Arrhenoblastomas, also known as Sertoli-Leydig cell tumors or androblastomas, are very rare neoplasms of the ovaries, resulting in the overproduction of the male hormone testosterone.
This tumor belongs to the sex cord-stromal tumor group, which is composed of tumors that develop from tissues located in the sex cords of the testis and ovaries. I
n the case of an arrhenoblastoma, the sex cords that are effected are the cortical cords. Arrhenoblastomas are extremely rare, accounting for less than 1% of all ovarian tumors. Although this neoplasm can affect any age group, it is most frequently present in young adults.
Arrhenoblastoma Symptoms and Features
This tumor affects the female body with progressive masculinization, a result of the overproduction of the hormone testosterone. While common in men, this hormone does not promote a healthy female reproductive system and/or feminine appearance.
Elevated levels of testosterone in a woman’s body will result in the deepening of the voice, acne, clitoromegaly (an enlarged clitoris), increased facial and body hair, temporal male-pattern baldness, anovulation (ovular cycles in which the ovaries do not release an oocyte), and even amenorrhoea (no menstrual cycle).
Arrhenoblastomas are easily located and diagnosed using a common type of imaging known as ultrasound. This is a very accessible and relatively inexpensive technology that creates an image of structures inside the body using cyclic sound pressure with frequencies that are undetectable to the human ear.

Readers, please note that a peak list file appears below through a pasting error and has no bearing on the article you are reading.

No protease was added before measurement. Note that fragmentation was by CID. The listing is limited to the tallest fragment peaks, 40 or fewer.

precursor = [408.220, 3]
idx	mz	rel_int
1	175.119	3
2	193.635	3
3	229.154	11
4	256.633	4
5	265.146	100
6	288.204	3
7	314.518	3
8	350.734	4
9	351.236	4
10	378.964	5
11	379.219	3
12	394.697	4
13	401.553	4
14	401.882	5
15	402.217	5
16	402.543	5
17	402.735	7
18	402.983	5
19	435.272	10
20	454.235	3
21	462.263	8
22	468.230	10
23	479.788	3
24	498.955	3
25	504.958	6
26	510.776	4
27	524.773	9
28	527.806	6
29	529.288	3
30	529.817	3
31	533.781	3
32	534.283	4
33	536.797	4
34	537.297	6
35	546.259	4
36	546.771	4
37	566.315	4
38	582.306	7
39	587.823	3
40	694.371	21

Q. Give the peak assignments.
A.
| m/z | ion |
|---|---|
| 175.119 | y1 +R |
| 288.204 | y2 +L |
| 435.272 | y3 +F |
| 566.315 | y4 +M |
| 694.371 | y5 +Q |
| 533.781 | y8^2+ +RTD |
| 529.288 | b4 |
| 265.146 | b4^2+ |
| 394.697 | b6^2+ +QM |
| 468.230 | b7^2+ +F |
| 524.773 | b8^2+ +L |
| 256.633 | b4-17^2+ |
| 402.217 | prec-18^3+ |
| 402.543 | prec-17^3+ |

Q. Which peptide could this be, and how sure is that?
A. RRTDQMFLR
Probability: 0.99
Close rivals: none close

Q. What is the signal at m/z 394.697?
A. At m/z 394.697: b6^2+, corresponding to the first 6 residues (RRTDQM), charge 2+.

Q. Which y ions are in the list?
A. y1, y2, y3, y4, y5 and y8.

Ultrasound can be loosely compared to radar. Computed tomography (CT scan) is often employed to gage where and to what degree the tumor has spread. Computed tomography, although more expense than ultrasound, provides the physician and patient with a more precise understanding of the tumor’s size and exact location. Blood tests are also administered to determine testosterone levels in the body.
Recent research indicates that a possible diagnostic feature of arrhenoblastomas is the presence of the glycoprotein CD56. More research is needed, though, before the presence of CD56 can be considered a feature of this tumor.
Surgery is the most common way to treat an arrhenoblastoma and is frequently curative. If surgery is not curative, it will almost always reduce symptoms. If the tumor has spread to other parts of the body, which it rarely does, chemotherapy or radiation therapy are often considered to be the best ways to control tumor growth. There are also a variety of drugs available that can reduce the effects of testosterone and masculinization in the body.
Like all tumors, the prognosis depends on where and to what extent the tumor has spread and whether or not the tumor can be removed. Fortunately, arrhenoblastomas do not typically spread beyond the ovaries. When the growth is detected early, the patient has an extremely high chance of being cured and symptom-free. The median survival rate for patients with arrhenoblastomas is 70 – 90% over a five-year period.